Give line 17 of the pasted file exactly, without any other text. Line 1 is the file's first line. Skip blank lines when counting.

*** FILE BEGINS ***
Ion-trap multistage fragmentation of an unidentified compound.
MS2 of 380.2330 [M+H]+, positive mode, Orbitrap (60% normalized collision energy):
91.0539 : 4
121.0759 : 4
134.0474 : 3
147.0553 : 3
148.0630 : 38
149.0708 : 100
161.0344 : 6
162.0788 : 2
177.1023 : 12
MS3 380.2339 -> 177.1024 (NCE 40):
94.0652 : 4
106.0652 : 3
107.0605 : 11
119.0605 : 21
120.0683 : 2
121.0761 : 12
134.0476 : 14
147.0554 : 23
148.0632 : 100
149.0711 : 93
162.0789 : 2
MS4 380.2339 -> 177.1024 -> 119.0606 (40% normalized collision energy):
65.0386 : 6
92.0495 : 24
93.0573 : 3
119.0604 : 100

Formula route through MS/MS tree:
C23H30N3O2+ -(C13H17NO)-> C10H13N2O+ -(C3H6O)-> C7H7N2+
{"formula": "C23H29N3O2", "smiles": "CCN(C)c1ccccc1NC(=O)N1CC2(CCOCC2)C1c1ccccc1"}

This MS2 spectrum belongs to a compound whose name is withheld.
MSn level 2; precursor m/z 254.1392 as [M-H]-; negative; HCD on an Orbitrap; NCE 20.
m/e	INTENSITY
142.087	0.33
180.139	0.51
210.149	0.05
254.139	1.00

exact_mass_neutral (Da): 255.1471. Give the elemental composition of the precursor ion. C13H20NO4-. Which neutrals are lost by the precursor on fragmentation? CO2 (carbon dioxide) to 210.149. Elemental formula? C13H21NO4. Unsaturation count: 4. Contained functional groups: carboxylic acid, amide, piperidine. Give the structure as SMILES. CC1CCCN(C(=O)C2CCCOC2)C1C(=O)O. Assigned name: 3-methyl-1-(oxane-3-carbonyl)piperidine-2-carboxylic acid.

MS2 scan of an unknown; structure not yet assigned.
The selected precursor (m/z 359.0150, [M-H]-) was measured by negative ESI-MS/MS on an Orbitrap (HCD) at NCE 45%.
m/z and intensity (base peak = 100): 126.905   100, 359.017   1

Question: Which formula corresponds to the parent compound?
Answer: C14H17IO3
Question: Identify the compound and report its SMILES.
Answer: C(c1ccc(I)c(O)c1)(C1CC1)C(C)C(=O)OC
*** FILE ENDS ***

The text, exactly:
120.0683 : 2